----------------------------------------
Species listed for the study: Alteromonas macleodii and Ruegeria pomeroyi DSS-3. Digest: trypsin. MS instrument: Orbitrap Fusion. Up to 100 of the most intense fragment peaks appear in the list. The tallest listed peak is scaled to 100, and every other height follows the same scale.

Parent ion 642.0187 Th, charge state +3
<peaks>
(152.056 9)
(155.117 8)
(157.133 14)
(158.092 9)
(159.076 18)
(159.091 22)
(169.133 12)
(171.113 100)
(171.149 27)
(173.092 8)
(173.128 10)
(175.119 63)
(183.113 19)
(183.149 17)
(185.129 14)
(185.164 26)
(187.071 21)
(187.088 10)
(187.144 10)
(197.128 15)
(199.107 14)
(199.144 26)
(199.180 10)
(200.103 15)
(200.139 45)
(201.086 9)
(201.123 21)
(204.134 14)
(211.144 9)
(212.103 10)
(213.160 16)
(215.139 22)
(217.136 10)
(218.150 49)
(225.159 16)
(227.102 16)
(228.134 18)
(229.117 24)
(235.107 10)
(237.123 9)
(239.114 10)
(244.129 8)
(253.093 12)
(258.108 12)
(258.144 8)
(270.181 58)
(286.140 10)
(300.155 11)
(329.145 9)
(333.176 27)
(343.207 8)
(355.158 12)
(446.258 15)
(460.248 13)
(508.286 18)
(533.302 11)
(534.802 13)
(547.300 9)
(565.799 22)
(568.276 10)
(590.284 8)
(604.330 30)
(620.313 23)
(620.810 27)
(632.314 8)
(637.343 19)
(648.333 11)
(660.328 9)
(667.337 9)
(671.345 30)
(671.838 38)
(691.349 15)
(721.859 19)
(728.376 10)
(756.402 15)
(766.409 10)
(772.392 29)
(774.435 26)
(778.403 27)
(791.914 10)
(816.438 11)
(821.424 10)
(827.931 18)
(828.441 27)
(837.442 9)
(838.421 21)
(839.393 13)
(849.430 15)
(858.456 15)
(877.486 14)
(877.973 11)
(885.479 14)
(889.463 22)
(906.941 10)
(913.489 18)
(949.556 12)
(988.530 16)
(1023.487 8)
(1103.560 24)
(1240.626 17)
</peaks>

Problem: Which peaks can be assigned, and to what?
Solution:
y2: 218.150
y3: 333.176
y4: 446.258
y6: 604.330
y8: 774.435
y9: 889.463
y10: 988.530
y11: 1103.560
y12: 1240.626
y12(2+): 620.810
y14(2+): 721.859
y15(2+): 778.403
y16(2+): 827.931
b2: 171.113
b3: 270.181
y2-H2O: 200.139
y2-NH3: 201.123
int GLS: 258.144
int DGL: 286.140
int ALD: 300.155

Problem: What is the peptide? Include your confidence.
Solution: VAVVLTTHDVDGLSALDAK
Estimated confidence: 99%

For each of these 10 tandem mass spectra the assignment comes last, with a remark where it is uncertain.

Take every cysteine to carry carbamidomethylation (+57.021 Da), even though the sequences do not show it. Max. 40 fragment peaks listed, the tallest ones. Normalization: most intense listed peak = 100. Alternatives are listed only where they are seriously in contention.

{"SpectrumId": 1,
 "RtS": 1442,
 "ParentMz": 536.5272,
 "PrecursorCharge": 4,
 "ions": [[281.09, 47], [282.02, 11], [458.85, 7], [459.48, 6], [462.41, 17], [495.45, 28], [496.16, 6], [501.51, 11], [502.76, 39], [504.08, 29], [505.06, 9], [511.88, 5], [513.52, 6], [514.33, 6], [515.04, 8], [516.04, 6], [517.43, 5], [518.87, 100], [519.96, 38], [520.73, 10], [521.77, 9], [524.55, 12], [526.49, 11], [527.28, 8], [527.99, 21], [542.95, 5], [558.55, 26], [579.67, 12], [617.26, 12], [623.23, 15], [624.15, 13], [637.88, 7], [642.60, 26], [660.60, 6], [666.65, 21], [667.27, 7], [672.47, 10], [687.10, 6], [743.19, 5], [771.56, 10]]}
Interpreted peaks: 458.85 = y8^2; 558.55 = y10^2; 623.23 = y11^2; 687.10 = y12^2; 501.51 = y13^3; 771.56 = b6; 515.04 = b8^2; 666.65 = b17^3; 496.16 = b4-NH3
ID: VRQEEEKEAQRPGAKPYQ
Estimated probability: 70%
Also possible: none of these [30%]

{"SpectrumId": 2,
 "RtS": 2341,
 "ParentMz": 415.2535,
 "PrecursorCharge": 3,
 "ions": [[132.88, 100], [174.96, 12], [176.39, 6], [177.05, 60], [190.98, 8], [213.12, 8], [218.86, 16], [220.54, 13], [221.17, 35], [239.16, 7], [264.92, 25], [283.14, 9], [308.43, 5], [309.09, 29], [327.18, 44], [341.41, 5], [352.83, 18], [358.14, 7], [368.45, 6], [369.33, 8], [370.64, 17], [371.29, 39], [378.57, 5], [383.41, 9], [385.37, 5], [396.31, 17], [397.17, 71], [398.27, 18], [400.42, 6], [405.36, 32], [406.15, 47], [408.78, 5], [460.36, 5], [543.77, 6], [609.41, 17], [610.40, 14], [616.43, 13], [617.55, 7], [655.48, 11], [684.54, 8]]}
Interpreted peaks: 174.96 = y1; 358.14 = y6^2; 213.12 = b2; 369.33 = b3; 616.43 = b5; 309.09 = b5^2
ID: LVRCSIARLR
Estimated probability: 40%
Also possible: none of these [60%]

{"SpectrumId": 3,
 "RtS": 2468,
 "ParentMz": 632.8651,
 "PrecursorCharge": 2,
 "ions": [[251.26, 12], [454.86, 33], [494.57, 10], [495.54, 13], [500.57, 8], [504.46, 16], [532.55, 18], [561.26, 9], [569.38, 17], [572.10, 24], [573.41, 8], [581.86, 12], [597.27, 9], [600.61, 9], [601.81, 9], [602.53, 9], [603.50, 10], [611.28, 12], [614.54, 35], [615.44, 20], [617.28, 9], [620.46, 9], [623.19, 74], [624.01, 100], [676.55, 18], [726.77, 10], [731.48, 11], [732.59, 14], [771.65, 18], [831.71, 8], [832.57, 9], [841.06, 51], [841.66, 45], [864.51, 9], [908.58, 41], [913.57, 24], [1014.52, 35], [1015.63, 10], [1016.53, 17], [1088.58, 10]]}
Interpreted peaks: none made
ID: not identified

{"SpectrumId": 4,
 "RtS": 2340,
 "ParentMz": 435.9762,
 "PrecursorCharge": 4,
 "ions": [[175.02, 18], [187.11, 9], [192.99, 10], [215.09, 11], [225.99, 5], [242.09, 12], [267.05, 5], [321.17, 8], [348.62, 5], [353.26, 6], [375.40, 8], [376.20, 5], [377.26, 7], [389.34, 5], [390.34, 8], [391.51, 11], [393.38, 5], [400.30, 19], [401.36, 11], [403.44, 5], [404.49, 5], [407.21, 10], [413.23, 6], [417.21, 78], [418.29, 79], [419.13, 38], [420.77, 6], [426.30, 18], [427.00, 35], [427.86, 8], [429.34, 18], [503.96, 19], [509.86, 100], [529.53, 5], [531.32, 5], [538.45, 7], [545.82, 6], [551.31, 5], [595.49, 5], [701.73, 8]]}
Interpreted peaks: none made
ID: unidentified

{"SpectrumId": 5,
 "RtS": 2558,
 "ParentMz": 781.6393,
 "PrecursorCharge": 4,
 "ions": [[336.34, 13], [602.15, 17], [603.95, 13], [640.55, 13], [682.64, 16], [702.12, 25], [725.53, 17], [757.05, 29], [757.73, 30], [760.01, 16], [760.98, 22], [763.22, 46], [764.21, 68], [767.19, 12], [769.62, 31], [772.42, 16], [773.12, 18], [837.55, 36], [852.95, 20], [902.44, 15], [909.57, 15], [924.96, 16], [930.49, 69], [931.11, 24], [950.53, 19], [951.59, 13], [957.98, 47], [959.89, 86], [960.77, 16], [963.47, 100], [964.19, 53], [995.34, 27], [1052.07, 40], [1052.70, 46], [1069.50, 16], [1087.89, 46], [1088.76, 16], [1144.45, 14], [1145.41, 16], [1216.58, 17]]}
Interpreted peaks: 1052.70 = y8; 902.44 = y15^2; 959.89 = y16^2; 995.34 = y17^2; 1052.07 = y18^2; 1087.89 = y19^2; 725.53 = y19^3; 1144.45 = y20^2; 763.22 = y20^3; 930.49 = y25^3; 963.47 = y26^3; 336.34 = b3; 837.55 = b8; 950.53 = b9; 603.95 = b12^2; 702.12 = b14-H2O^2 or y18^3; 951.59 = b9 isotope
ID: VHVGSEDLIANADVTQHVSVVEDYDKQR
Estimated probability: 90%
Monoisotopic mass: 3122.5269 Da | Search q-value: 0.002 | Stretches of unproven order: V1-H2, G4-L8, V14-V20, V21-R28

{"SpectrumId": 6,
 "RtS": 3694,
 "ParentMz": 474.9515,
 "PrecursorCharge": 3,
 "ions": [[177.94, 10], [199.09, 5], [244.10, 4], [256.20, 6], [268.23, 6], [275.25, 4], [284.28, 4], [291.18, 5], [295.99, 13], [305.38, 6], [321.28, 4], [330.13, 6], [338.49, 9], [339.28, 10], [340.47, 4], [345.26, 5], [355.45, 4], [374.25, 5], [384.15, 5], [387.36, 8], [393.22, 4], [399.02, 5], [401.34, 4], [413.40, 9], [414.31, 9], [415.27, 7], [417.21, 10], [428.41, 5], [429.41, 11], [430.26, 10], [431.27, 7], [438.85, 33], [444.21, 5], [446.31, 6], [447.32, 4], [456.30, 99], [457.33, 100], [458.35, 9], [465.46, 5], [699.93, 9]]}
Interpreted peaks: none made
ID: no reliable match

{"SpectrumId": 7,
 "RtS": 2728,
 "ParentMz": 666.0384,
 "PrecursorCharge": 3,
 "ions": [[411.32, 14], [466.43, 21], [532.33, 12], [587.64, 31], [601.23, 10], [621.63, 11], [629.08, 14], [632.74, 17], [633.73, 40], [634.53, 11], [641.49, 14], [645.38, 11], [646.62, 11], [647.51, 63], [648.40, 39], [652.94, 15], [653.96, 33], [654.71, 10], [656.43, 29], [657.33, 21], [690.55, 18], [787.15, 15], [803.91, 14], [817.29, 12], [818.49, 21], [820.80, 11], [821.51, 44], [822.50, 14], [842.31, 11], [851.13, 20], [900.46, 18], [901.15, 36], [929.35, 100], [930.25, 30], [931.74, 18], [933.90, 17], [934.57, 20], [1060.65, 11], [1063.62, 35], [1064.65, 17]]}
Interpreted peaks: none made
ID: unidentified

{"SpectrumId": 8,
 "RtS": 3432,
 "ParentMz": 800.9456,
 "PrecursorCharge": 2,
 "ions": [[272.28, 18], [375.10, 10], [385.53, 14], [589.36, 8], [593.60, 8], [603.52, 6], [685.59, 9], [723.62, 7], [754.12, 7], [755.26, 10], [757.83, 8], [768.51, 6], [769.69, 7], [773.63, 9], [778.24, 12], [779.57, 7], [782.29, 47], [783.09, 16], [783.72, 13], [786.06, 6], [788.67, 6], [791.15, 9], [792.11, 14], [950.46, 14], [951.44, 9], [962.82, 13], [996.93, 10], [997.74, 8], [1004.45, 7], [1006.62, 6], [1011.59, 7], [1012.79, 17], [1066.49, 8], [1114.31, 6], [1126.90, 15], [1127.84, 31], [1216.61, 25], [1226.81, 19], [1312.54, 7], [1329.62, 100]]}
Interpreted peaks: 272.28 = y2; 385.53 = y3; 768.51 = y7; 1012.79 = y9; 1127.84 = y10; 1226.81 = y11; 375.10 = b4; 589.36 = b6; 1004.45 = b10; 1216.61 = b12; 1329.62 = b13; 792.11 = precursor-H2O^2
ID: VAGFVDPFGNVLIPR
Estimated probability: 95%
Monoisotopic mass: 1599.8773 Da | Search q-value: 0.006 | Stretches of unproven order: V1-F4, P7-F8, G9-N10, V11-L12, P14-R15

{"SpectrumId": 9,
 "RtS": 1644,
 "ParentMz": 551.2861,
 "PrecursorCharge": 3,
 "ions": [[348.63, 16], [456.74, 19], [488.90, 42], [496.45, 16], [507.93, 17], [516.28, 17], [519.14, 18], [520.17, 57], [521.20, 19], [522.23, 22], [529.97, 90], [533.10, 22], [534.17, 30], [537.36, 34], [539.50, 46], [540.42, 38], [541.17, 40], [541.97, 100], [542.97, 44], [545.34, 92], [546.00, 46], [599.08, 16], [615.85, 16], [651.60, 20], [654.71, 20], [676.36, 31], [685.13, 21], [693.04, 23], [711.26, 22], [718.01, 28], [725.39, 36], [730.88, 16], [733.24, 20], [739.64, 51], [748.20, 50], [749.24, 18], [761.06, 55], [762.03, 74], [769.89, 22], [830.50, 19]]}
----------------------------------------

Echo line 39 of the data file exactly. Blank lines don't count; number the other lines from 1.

(227.102 16)